Yesterday, Comcast announced a "neighborhood hotspot iniative," a new plan to turn its millions of Xfinity Internet customers into Wi-Fi hotspots. Essentially, Comcast is setting up guest networks named "xfinitywifi" for all their customers, allowing for other Xfinity subscribers—and only subscribers—to access wireless networks if they are traveling. This plan is similar to that unveiled by the company Fon in Spain in 2007—share some Wi-Fi yourself and get access to others' networks when you roam around.
This is closer to what we're advocating for through the Open Wireless Movement—a world of ubiquitous, open wireless. And we commend Comcast for recognizing the importance of sharing Wi-Fi. But it's not quite there.
First, the privacy component: Comcast's plan makes you log in using your account credentials to verify you're a subscriber before letting you access the Internet. This ties your online activities to a specific login, eliminating the possibility of an a pseudonymous connection and weakening the privacy benefits of Open Wireless.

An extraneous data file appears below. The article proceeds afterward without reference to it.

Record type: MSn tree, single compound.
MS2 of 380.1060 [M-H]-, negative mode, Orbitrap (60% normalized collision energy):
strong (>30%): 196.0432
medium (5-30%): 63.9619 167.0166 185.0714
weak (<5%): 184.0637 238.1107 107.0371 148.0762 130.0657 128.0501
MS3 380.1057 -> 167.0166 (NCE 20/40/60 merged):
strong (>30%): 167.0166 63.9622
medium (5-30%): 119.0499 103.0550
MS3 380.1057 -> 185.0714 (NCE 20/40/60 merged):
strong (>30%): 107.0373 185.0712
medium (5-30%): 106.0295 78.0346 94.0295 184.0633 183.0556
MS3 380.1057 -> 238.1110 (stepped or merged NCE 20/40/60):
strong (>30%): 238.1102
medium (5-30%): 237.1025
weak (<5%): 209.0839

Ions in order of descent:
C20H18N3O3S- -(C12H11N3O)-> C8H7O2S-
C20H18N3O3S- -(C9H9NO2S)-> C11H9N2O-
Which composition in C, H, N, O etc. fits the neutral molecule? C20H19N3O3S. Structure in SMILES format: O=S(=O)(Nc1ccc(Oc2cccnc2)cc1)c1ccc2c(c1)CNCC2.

This also requires the use of what's known as a "captive portal," a page you must view and log in to before connecting to the Internet. The Open Wireless Movement promotes a world where you can roam around and have your device connect from network to network without having to worry about logging in; captive portals are a barrier to that idea, and are also known to be causing some serious Internet security problems (a technical subject that we'll post more about in future).
Comcast's plan is a step in the right direction—setting up somewhat accessible wireless networks is far better than being surrounded by dozens of locked networks with absolutely no way in. (They are also allowing guests to use "xfinitywifi" networks twice before having to log in.) Their plan, however, is not open wireless. Let's take the world a step further by implementing truly ubiquitous Wi-Fi—wireless networks that are privacy-friendly, secure, and freely accessible by any device.